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Four Contracts Every Entrepreneur Should Know About

Short ‘n’ sweet, and in plain English, this post digs into four contracts every entrepreneur should know about, their purpose, and common terms to look out for.

1.  Confidentiality Agreement (also “NDA” or “Non-Disclosure”)


Just about every entrepreneur should know about NDAs. (Also called Confidentiaity Agreements or Non-Disclousure Agreements.) When drafted the right way, a Confidentiality Agreement keeps confidential information…well… confidential.

Common Things to Look Out For

  • What’s considered “confidential information” under this agreementIf you can’t determine what confidential information is — if it’s too broad or vague — then what is the agreement protecting? On the flip side, is EVERYTHING under the sun “confidential”? Someone could try to invalidate that agreement because, of course, not all information is confidential.
  • What isn’t confidential? It can eliminate ambiguity to spell out information that isn’t considered confidential.
  • What’s permitted in terms of disclosing information? A lot of Confidentiality Agreements will allow for disclosure if “required by law.” Still, this usually comes with some requirements to give the other party notice before you disclose.
  • What about contractors? Can you disclose to contractors so long as they’re working on a project that necessitates the use of confidential information? Does the contractor have to sign the NDA too?

2.  Independent Contractor Agreement


Just as entrepreneurs are popping up everywhere, freelancers are offering services to businesses that might ordinarily go to an employee. An independent contractor could, for example, offer virtual assistant services to various businesses. Every entrepreneur using an independent contractor should know about an Independent Contractor Agreement. This agreement governs the relationship between a business and its contractors.

Common Things to Look Out For

  • Definition of the “Services.” What exactly is the contractor doing? What are the terms surrounding those services?
  • Deadlines. Are there any deadlines for the project(s) the contractor will be working on? What’s the process for communicating deadlines to the contractor?
  • Intellectual Property. A biggie! Remember that big copyright lie we discussed? It’s a common misconception that, by paying someone to create content for you, you own that content. So, do you need work-for-hire or IP assignment language in your agreement? Who will own the IP surrounding anything the contractor creates?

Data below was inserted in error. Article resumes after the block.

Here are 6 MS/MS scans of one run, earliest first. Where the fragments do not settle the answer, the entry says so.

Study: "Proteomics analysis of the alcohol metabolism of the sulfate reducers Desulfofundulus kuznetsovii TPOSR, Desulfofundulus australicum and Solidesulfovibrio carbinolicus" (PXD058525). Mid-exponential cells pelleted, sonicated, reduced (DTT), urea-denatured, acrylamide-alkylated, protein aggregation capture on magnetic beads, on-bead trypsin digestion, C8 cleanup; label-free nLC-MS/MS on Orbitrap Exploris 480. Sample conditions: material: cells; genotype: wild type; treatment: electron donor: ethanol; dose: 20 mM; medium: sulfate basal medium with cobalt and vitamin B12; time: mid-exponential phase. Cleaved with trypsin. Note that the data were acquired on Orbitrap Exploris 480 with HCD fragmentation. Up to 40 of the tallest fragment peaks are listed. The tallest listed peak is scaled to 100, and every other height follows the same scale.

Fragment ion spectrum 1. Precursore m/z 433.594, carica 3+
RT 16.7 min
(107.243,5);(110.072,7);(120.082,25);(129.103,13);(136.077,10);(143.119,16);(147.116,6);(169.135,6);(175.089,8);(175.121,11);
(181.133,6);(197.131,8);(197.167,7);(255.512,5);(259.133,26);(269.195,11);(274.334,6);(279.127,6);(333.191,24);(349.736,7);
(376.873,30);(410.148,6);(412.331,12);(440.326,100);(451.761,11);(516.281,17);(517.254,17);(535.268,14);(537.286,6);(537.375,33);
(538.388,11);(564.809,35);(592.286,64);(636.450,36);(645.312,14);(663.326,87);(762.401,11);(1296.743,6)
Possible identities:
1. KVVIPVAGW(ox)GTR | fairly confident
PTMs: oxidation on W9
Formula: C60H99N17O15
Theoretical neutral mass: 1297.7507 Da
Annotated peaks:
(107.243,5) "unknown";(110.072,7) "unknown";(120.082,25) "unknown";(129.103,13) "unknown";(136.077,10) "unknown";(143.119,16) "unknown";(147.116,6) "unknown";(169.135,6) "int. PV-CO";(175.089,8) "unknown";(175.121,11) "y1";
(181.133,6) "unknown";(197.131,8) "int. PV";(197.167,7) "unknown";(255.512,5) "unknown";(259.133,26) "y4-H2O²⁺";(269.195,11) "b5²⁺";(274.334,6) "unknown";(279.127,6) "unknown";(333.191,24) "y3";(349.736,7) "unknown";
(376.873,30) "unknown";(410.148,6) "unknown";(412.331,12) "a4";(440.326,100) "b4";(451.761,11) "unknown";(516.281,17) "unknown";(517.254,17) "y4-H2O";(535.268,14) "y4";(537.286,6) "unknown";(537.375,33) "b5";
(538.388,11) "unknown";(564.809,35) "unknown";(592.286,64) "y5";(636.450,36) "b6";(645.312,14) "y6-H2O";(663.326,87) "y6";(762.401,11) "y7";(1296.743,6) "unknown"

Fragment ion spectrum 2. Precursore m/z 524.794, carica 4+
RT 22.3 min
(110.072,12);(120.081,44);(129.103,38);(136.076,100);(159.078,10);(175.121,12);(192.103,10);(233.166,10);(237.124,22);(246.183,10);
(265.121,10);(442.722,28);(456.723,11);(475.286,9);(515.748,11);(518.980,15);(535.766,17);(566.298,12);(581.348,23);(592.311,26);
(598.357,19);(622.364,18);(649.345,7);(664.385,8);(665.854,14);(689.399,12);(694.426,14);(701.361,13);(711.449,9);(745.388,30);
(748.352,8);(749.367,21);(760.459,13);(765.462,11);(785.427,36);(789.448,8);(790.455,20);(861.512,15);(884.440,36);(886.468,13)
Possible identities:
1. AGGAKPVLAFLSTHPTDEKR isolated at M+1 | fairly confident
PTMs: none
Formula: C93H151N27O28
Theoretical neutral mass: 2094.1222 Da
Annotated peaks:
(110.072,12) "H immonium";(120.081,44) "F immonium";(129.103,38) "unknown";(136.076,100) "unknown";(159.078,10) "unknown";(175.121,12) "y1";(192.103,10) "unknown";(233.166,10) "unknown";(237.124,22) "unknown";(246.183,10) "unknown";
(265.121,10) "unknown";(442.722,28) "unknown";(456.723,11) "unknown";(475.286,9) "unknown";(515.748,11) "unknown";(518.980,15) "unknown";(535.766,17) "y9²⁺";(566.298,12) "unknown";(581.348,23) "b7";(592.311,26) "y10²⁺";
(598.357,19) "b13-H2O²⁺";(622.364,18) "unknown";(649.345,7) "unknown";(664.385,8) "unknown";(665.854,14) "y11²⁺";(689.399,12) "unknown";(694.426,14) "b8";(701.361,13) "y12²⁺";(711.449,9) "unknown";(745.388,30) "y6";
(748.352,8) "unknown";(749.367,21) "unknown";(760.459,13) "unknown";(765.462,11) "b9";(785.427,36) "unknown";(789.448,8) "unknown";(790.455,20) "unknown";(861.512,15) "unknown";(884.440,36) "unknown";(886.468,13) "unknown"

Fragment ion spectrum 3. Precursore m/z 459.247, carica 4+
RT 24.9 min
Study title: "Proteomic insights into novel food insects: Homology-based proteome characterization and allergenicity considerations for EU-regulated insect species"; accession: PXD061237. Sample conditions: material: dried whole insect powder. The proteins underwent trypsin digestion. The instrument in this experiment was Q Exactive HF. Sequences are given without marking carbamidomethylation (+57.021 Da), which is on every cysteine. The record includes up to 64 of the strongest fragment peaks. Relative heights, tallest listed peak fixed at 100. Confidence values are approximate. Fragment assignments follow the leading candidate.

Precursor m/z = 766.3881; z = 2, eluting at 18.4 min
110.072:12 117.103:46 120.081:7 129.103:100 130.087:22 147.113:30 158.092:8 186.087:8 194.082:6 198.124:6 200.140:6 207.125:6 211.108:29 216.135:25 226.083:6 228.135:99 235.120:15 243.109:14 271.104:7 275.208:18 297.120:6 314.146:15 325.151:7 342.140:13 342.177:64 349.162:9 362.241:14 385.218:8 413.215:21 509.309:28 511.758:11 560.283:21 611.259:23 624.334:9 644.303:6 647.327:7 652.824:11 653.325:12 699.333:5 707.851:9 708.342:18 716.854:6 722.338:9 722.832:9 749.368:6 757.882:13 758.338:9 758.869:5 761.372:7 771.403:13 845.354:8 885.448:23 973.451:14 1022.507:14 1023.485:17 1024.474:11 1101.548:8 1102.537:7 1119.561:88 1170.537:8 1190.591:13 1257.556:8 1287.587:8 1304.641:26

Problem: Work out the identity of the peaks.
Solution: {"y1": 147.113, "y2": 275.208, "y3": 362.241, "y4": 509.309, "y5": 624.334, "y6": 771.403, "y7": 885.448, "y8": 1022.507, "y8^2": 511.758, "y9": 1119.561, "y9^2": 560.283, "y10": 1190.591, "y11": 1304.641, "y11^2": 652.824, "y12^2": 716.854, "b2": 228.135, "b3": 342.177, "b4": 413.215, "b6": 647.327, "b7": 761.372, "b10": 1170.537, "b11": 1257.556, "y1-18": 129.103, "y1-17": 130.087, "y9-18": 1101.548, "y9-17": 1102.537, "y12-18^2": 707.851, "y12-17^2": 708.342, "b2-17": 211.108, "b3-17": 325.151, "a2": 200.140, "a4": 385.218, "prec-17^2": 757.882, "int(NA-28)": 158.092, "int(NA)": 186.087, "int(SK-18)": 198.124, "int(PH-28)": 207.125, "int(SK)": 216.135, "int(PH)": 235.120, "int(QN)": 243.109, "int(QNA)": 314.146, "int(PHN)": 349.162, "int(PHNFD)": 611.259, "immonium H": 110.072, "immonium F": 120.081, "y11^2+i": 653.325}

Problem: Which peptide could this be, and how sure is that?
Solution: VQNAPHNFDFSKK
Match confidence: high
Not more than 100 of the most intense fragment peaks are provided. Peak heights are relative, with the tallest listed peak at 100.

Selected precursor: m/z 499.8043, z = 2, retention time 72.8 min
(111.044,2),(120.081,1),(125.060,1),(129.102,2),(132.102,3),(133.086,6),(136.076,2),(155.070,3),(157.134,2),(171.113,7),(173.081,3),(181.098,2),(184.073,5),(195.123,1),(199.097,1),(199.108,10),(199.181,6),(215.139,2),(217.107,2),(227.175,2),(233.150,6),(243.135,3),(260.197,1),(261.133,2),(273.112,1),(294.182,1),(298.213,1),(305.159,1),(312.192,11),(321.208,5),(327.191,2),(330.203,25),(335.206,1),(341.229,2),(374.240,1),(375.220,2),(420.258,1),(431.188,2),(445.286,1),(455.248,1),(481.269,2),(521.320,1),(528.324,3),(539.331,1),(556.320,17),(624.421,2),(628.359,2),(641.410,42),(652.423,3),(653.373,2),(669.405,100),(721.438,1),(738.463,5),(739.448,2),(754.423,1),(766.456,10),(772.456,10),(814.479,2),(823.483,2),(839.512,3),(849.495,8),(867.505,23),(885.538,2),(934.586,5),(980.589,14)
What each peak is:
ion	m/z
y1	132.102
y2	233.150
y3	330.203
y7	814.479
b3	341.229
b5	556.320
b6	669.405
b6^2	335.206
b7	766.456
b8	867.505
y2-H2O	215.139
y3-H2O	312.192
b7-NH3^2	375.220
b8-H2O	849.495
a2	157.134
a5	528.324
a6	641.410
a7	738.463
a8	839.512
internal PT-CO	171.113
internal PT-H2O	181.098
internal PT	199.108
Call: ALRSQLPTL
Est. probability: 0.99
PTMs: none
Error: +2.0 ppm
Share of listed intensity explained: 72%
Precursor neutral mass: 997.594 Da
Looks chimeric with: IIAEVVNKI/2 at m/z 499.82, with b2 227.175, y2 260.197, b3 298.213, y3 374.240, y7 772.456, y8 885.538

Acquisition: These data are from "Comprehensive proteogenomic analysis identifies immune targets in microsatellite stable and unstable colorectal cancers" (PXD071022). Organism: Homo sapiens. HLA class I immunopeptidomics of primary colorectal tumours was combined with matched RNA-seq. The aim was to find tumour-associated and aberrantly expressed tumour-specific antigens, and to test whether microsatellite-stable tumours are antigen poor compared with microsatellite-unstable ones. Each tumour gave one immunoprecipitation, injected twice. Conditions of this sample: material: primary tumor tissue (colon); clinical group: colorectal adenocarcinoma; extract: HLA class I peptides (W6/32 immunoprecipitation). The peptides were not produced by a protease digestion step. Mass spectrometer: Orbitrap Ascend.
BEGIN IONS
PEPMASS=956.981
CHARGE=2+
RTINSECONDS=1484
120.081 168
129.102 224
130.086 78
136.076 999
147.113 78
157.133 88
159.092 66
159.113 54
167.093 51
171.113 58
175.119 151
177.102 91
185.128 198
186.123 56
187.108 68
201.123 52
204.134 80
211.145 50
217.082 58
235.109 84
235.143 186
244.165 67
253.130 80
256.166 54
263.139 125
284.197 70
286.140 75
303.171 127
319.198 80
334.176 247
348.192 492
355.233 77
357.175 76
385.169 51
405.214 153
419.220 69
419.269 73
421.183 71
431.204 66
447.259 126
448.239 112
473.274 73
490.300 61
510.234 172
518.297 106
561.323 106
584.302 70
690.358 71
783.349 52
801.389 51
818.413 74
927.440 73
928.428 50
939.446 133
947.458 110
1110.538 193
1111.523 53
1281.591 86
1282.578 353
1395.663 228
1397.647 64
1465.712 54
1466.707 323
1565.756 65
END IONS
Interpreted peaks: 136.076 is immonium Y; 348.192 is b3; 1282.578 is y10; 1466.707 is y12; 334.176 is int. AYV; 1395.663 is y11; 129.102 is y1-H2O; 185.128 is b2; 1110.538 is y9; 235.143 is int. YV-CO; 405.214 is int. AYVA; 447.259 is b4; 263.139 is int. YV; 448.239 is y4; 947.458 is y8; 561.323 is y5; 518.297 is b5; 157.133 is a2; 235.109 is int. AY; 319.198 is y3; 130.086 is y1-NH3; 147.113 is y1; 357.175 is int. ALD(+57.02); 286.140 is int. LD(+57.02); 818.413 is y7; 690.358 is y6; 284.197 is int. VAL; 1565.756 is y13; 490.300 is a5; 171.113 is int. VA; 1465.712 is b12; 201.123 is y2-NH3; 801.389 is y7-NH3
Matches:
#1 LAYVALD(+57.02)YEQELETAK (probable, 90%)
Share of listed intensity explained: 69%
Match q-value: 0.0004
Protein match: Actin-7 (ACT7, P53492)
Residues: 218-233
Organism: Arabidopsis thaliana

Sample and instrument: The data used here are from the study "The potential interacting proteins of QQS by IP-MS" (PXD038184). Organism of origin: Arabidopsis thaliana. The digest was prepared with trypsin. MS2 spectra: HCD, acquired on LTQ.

• Passwords and Other Sensitive Information. Many companies will place some hefty responsibilities on contractors and employees alike when it comes to passwords and key-codes for social media accounts, software access, building access, and the like. 

3.  Professional Services Agreement


This type of contract is for a business that has clients (in a “service-based” industry). It governs the company-client relationship.

Common Things to Look Out For

This contract is similar to an Independent Contractor Agreement in some ways.

  • Definition of the “Services.” Again, what services will you provide? Eliminate any ambiguity of what services the business is performing and any deadlines or mile-markers.
  • Exceeding the Scope (aka, the “overly-demanding client”). What happens when the “scope” of those services changes mid-performance? Maybe someone requests an unforeseen change or the client wants more than what you agreed to.
  • Client Materials. Is the client providing anything (photos, logos) that you’ll need to complete the services? What happens if the client doesn’t do what it needs to do or provide what it needs to provide? Is client required to represent or promise that they have the rights to the materials they’re providing?

4.  Website Policies:

Terms and Conditions (Terms of Use), Privacy Policy, IP Policy


Terms and Conditions govern the relationship between the platform provider and the user. A Privacy Policy shows how the provider handles personal information. (There was a LOT of hype around privacy policies back in May, because of the GDPR.) An IP Policy is sometimes just a “copyright policy.” It’s often used if users are uploading content to the platform. A DMCA-compliant policy (and following the necessary formalities) may limit liability for infringing activity.

Common Things to Look Out For

  • Prohibited Activity. Are users prohibited from doing certain things? Engaging in bullying or hate speech. Impersonating someone else. Not doing these things might seem like common sense. But, the Terms of Use should spell it out if the platform owner wants to prohibit these things.
  • Terminated. Do you want the power to suspend or revoke access? Or the power to flat-out terminate a user?  Consider listing the grounds on which you can terminate in your Terms of Use.
  • GDPR. Is your Privacy Policy GDPR-compliant? Does it need to be?
  • Formalities. Are all of the legally-required pieces in place for your IP/Copyright Policy?

The Point: The one constant when it comes to being an entrepreneur? We’re always learning. Now, you have an idea of four contracts that every entrepreneur should know about.

What’s next? Click here to download your [free] Essential Legal Checklist from Spear IP.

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